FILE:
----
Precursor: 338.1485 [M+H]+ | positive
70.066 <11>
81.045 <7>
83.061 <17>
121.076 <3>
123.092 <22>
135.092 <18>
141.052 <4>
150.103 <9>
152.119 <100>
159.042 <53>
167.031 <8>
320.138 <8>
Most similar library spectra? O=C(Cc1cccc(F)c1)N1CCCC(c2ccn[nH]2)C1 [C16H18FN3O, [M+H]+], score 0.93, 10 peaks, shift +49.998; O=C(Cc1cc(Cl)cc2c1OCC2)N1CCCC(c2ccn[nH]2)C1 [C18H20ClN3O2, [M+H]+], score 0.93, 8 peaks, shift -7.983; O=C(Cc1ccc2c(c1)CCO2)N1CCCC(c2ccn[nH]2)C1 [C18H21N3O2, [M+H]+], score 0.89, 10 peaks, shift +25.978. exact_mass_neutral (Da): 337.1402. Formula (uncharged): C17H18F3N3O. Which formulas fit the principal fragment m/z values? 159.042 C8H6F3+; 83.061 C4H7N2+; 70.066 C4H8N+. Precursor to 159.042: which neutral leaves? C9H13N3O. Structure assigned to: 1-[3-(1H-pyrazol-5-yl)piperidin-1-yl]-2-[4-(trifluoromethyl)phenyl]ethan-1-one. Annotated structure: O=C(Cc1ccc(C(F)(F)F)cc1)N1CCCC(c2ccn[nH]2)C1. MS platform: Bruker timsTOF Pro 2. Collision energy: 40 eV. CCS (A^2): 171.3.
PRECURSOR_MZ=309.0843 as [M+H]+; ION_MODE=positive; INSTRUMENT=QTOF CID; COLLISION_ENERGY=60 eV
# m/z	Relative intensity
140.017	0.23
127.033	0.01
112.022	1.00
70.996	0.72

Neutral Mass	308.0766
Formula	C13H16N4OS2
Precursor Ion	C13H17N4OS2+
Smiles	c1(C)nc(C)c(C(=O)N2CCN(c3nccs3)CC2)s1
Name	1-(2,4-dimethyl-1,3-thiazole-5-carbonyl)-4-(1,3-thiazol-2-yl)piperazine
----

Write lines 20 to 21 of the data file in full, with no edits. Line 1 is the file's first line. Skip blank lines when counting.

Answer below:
70.996	0.72

Neutral Mass	308.0766